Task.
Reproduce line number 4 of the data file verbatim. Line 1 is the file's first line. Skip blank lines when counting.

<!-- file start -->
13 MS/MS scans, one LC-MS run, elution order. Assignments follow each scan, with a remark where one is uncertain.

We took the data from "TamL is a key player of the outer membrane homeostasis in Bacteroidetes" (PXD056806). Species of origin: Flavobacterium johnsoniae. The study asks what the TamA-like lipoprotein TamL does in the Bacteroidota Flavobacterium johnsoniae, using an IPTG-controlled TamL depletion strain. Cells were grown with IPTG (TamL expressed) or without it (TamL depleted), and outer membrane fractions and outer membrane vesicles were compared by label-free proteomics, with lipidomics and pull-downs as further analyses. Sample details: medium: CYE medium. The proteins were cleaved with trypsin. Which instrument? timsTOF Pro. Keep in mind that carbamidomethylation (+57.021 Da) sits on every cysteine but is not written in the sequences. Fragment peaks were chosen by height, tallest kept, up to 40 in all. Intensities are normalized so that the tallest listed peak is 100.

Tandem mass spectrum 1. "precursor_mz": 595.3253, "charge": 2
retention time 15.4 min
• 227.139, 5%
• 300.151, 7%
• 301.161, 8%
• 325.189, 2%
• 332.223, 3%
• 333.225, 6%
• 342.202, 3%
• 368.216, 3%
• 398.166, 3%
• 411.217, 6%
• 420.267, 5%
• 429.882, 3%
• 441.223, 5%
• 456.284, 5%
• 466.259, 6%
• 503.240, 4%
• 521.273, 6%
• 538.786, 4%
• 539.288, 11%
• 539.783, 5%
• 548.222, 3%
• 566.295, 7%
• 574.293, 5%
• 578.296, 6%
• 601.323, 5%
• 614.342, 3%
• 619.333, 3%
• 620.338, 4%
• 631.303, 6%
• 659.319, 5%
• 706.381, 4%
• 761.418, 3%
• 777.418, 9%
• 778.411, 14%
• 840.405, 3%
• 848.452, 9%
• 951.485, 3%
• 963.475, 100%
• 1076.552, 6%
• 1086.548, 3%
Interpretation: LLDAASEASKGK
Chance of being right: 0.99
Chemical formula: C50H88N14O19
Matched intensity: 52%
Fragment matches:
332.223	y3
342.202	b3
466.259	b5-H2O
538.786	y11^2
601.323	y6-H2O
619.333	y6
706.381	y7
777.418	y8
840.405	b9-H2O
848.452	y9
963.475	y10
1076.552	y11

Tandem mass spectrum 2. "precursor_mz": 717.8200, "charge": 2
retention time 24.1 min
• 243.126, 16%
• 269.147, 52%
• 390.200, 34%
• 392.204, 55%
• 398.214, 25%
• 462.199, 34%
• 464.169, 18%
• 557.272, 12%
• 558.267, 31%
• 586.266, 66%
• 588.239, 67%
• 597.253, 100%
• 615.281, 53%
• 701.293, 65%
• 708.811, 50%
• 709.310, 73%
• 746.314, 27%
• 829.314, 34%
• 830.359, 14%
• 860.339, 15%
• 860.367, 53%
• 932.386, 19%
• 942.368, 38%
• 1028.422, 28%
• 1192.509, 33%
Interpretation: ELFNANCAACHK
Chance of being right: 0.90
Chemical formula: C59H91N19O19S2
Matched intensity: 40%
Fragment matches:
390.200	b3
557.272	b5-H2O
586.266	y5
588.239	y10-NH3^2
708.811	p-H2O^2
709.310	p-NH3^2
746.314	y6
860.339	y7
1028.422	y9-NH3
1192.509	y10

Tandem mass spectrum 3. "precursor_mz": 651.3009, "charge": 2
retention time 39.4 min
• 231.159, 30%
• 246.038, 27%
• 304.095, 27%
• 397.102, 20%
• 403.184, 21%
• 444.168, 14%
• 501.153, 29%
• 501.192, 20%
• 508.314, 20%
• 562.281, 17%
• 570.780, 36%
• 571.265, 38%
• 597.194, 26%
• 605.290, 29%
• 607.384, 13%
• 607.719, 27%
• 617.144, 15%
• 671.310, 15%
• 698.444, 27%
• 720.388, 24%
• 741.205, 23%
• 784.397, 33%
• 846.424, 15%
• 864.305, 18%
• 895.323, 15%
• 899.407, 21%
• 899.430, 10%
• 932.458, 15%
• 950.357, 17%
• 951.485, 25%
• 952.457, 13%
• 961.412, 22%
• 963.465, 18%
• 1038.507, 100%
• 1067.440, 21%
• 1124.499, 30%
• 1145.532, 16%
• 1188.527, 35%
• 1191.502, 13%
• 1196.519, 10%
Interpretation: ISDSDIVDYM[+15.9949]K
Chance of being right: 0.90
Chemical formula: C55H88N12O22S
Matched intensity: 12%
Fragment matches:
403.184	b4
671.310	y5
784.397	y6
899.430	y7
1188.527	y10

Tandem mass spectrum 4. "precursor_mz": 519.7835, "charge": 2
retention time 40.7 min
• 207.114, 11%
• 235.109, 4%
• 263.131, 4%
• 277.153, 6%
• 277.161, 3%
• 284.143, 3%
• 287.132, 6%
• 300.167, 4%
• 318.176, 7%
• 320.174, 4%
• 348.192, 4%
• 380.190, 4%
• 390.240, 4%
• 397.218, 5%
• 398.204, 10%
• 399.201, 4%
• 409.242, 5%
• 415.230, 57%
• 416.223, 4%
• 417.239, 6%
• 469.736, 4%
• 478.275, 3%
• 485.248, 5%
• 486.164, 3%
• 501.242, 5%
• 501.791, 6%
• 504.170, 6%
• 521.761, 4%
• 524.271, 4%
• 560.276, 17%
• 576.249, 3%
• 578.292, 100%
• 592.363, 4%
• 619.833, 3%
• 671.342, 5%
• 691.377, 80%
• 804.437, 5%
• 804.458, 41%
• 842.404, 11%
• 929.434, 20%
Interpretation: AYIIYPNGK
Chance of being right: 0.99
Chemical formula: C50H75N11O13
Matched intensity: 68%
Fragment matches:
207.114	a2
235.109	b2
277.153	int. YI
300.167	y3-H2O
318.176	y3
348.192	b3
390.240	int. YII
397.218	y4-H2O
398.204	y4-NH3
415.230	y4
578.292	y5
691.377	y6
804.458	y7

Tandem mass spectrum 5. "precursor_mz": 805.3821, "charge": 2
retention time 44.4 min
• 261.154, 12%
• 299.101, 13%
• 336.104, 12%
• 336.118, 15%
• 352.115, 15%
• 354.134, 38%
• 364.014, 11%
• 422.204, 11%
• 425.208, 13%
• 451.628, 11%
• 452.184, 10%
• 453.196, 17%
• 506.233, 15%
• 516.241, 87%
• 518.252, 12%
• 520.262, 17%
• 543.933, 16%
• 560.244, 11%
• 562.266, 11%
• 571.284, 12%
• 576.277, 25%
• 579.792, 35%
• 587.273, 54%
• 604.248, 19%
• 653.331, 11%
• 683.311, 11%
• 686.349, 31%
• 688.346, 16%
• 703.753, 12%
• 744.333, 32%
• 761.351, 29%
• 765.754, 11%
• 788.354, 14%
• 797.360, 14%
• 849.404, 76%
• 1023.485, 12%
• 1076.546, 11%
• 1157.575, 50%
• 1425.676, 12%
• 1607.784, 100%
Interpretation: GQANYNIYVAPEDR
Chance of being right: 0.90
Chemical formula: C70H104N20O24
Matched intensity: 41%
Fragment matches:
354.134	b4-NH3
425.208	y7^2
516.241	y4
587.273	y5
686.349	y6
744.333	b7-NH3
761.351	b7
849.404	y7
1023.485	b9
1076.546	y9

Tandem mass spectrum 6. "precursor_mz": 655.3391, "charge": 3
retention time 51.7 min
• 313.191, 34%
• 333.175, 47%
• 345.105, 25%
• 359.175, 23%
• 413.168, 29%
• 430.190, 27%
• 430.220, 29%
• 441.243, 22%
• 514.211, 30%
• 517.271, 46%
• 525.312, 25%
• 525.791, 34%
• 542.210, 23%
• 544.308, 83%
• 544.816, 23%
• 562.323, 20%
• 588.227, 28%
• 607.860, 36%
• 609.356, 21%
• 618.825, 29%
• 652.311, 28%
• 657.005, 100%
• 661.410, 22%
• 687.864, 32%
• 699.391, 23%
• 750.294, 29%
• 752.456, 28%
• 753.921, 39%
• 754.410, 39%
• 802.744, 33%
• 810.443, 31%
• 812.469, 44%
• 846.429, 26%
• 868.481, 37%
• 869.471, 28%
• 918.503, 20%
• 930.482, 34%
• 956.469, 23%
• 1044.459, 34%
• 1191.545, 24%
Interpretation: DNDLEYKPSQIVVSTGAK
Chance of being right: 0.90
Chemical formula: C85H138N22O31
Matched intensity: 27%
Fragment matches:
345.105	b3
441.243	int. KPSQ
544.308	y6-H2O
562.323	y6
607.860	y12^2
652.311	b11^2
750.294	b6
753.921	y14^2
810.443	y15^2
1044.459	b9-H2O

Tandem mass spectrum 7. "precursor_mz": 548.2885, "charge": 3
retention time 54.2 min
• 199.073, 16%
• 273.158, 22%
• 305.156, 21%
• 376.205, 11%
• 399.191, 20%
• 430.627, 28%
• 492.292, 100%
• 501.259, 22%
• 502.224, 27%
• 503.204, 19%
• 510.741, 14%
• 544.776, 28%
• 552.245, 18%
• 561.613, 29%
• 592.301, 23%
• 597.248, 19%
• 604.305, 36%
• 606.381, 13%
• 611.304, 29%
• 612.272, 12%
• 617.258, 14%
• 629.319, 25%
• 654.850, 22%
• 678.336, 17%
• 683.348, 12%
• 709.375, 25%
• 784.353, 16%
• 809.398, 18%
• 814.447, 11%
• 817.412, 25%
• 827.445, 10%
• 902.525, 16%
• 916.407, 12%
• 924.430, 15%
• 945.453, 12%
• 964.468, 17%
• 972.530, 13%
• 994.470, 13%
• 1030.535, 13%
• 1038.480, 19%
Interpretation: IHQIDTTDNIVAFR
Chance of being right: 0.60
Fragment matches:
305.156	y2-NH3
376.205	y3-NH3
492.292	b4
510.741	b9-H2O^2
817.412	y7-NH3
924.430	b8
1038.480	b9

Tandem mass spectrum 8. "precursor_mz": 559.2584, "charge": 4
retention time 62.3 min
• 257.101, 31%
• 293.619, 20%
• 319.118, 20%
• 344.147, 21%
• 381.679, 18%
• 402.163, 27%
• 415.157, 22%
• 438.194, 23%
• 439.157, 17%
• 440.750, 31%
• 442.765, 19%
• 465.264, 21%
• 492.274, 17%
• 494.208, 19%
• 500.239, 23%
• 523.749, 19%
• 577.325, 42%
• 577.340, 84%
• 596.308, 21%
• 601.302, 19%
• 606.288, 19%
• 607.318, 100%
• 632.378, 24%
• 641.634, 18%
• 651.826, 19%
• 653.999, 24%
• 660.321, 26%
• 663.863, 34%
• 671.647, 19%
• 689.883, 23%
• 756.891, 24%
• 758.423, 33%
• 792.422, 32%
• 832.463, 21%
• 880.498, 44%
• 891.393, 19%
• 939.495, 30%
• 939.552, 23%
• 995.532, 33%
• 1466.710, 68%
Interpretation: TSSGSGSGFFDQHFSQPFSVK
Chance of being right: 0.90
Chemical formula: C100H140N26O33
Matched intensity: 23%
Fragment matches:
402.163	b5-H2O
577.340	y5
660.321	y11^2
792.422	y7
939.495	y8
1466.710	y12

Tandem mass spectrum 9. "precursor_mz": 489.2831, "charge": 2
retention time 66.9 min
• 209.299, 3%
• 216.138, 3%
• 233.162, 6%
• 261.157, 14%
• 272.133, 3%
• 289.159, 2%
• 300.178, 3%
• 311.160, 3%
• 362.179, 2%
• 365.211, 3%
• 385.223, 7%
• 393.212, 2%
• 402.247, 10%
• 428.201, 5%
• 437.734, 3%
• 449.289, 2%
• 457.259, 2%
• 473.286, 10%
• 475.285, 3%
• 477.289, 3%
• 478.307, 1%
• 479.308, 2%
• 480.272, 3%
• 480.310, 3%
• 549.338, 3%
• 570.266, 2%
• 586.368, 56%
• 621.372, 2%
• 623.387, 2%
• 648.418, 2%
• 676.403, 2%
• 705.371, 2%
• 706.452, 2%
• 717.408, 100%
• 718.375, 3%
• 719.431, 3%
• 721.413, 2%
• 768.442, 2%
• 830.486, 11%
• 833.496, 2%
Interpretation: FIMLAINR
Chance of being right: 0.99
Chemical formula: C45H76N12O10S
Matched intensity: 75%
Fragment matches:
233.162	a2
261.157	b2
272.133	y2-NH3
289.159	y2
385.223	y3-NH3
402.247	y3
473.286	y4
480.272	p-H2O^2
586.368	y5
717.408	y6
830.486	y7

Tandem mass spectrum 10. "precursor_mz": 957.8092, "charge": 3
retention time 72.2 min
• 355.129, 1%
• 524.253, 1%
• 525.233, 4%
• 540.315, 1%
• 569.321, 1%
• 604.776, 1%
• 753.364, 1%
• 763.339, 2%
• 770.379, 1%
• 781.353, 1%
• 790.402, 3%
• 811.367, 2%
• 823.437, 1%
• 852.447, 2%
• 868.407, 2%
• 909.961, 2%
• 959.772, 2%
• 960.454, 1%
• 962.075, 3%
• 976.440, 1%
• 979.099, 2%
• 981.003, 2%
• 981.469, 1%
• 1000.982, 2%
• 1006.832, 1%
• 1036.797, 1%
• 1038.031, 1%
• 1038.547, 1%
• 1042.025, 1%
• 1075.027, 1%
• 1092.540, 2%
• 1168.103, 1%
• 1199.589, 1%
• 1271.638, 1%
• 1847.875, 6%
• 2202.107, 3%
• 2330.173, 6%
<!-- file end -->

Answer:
retention time 15.4 min